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Be My Neighbor, Please

April brings with it promises of showers and rainbows.  Even as I write this the clouds are heavy and dark and often seem to explode in burst of raindrops.  The air is humid and even on the warm side.  At Bradley today, students were dressed in shorts, flip flops, heavy sweaters and jackets.  As we drove passed the schools we saw children jumping in puddles and parents protesting as they secretly smiled. 

The dogwood trees outside of Gentle Steps Foundation are in full bloom and seem to be welcoming the daffodils and other early spring flowers.  There seems to be more activity as people walk and smile at each other.  I am reminded of Louis Armstrong as he sang “What a Wonderful World.” 

Spring is a time for renewal and what an excellent time for us to consider the lives of the children we meet each day.   Mr. Fred Rogers sang:

It's a beautiful day in this neighborhood, 
A beautiful day for a neighbor, 
Would you be mine? 
Could you be mine? …

I have always wanted to have a neighbor just like you, 
I've always wanted to live in a neighborhood with you. 

So let's make the most of this beautiful day, 
Since we're together, we might as well say, 
Would you be mine? 
Could you be mine? 
Won't you be my neighbor? 

Won't you please, 
Won't you please, 
Please won't you be my neighbor? 

Copyright: Lyrics © Original Writer and Publisher
 


 

Communication:  Being the Difference

As I sat in the waiting room at the doctor’s office, a family sat across from me.  Mom was texting on her IPad; Dad was seemingly busy on his IPhone.  The oldest child (probably 12) was busy playing a game on his device while the youngest had a IPad on cartoons as he sat watching and munching on potato chips.  No one talked to each other and each seemed very content waiting to be called by the nurse.  Soon the nurse called the youngest child’s name and the mom looked up and seemed a bit annoyed as she barked out for Charles to come on.  Charles followed suit, attitude and all.  
The truth here is that this happens more than we like to admit and often families are okay with not talking at all till a problem happens. Taking the time to just see how your child’s day went at school or at play is one way to open the lines of communication.  If a parent shows they value their child’s feelings, beliefs, thoughts and ideas they can have a huge impact on their child’s self-esteem and level of achievement in school and in other areas of interest.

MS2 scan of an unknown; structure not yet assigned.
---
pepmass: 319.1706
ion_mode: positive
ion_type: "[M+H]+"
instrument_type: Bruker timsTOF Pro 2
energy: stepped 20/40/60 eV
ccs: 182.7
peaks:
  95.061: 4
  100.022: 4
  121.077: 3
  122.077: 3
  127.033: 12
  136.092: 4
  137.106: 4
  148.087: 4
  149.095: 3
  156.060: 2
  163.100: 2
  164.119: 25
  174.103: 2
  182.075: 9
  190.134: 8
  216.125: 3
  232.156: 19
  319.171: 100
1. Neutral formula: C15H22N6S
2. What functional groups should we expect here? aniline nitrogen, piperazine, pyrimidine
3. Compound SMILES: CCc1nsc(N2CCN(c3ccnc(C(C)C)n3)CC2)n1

Talking with your child is critical to their ability to perform well in many of the social skills needed to become responsible and healthy adults.  Your words are ones of comfort, encouragement, direction and love.  Self-expression is learned and it is important to note that we are not born able to express ourselves in a social way.  In fact, infants demand that their needs be met.  When they are hungry, they want food now.  As children grow and we present them with an environment rich in language, overflowing with love, openness and honesty, our children learn that it is safe to express how they feel and what they think.  

  
 

Rules of Communicating with Your Child

1. Listen:
• Stop what you are doing
• Make eye contact
• Avoid jumping in or talking over your child
• Offer advice only if asked or if it a “must”
• Be empathetic
• Use words that show you are listening (such as):

o Tell me more!
o I know.
o Wow!
o That is just awful.
o I am here.
o Go ahead; let it out.

2. Avoid power struggles
• Talk with your child not at them
• Give choices whenever possible
• Ask how they want to handle the situation
• Be an encouragement

o I know you can handle it.
o Every problem has a solution, even this.
o Think it over; you will figure this out.
o I am here to help you.
o I went through this at your age, like when…


Children model the behavior of parents. How you express and handle yourself will usually determine how your children will as well. Speaking honestly and clearly, responding calmly, and listening carefully will occur only if children are provided with models and opportunities to practice. Children need to feel comfortable sharing their feelings, thoughts, and ideas.



Books on Feelings:

I Am Happy: A Touch and Feel Book of Feelings
My Many Colored Days by Dr. Seuss
How Are You Peeling by Saxton Freymann and Joost Elffers
Feelings by Aliki
The Feelings Book by Todd Parr
Baby Happy Baby Sad by Leslie Patricelli
Baby Faces by DK Publishing
When I Am by Gladys Rosa-Mendoza


Private Sessions are available for $35.00 a session with Julia Mitchell-Hoffman, Behaviorist and Pastoral Counselor






Gentle Steps Foundation
400 NE Jefferson
Suite 307
Peoria, IL 61603

Phone:
(309) 264-5184

E-mail: programs@gentlestepsfoundation.org http://www.gentlestepsfoundation.org
 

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